Ionizing radiation damages tissue by causing ionization, which disrupts molecules directly and also produces highly reactive free radicals, which attack nearby cells. The net effect is that biological molecules suffer local disruption; this may exceed the body's capacity to repair the damage and may also cause mutations in cells currently undergoing replication.
Approximately 134 plant workers and fire fighters engaged at the Chernobyl power plant received high radiation doses (70,000 to 1,340,000 mrem or 700 to 13,400 mSv) and suffered from acute radiation sickness. Of these, 28 died from their radiation injuries.
Longer term effects of the Chernobyl accident have also been studied. There is a clear link (see the UNSCEAR 2000 Report, Volume 2: Effects) between the Chernobyl accident and the unusually large number, approximately 1,800, of thyroid cancers reported in contaminated areas, mostly in children. These were fatal in some cases. Other health effects of the Chernobyl accident are subject to current debate.
Although the SI unit of radiation dose equivalent is the sievert, chronic radiation levels and standards are still often given in millirems, 1/1000th of a rem (1 mrem = 0.01 mSv).
The following table includes some short-term dosages for comparison purposes.
|0.001-0.01||Hourly||Cosmic ray dose on high-altitude flight, depends on position and solar sunspot phase.|
|0.01||Annual||USA dose from nuclear fuel and nuclear power plants|
|0.01||Daily||Natural background radiation, including radon|
|0.1||Annual||Average USA dose from consumer products|
|0.15||Annual||USA EPA cleanup standard|
|0.25||Annual||USA NRC cleanup standard for individual sites/sources|
|0.27||Annual||USA dose from natural cosmic radiation (0.16 coastal plain, 0.63 eastern Rocky Mountains)|
|0.28||Annual||USA dose from natural terrestrial sources|
|0.39||Annual||Global level of human internal radiation due to radioactive potassium|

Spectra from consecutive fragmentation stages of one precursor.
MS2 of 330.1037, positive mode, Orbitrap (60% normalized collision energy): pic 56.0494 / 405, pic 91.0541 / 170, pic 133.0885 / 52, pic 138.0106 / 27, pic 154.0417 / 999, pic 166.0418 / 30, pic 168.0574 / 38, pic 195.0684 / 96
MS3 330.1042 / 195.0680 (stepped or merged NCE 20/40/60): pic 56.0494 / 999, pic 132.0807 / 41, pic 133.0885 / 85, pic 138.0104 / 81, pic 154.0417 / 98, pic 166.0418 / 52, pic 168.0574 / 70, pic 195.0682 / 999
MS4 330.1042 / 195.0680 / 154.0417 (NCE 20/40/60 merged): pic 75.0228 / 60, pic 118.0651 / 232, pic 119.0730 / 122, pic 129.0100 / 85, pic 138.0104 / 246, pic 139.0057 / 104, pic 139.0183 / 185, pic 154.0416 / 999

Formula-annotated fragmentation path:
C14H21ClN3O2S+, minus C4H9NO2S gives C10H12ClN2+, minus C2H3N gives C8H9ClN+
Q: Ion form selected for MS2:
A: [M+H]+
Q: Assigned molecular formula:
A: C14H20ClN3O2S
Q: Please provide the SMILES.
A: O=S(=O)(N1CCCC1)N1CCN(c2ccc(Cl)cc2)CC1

|0.46||Acute||Estimated largest off-site dose possible from March 28 1979 Three Mile Island accident|
|0.48||Day||USA NRC public area exposure limit|
|0.66||Annual||Average USA dose from human-made sources|
|1||Annual||Limit of dose from all DOE facilities to a member of the public who is not a radiation worker|
|1.1||Annual||1980 average USA radiation worker occupational dose|
|2||Annual|| USA average medical and natural background |
Human internal radiation due to radon, varies with radon levels
|2.2||Acute||Average dose from upper gastrointestinal diagnostic X-ray series|
|3||Annual||USA average dose from all natural sources|
|3.66||Annual||USA average from all sources, including medical diagnostic radiation doses|
|few||Annual||Estimate of cobalt-60 contamination within about 0.5 mile of dirty bomb|
|5||Annual|| USA NRC occupational limit for minors (10% of adult limit)|
USA NRC limit for visitors
Orvieto town, Italy, natural
|5||Pregnancy||USA NRC occupational limit for pregnant women|
|6.4||Annual||High Background Radiation Area (HBRA) of Yangjiang, China|
|7.6||Annual||Fountainhead Rock Place, Santa Fe, NM natural|
|10–50||Acute||USA EPA nuclear accident emergency action level|
|50||Annual||USA NRC occupational limit (10 CFR 20)|
|100||Acute||USA EPA acute dose level estimated to increase cancer risk 0.8%|
|120||30 years||Exposure, long duration, Ural mountains, lower limit, lower cancer mortality rate|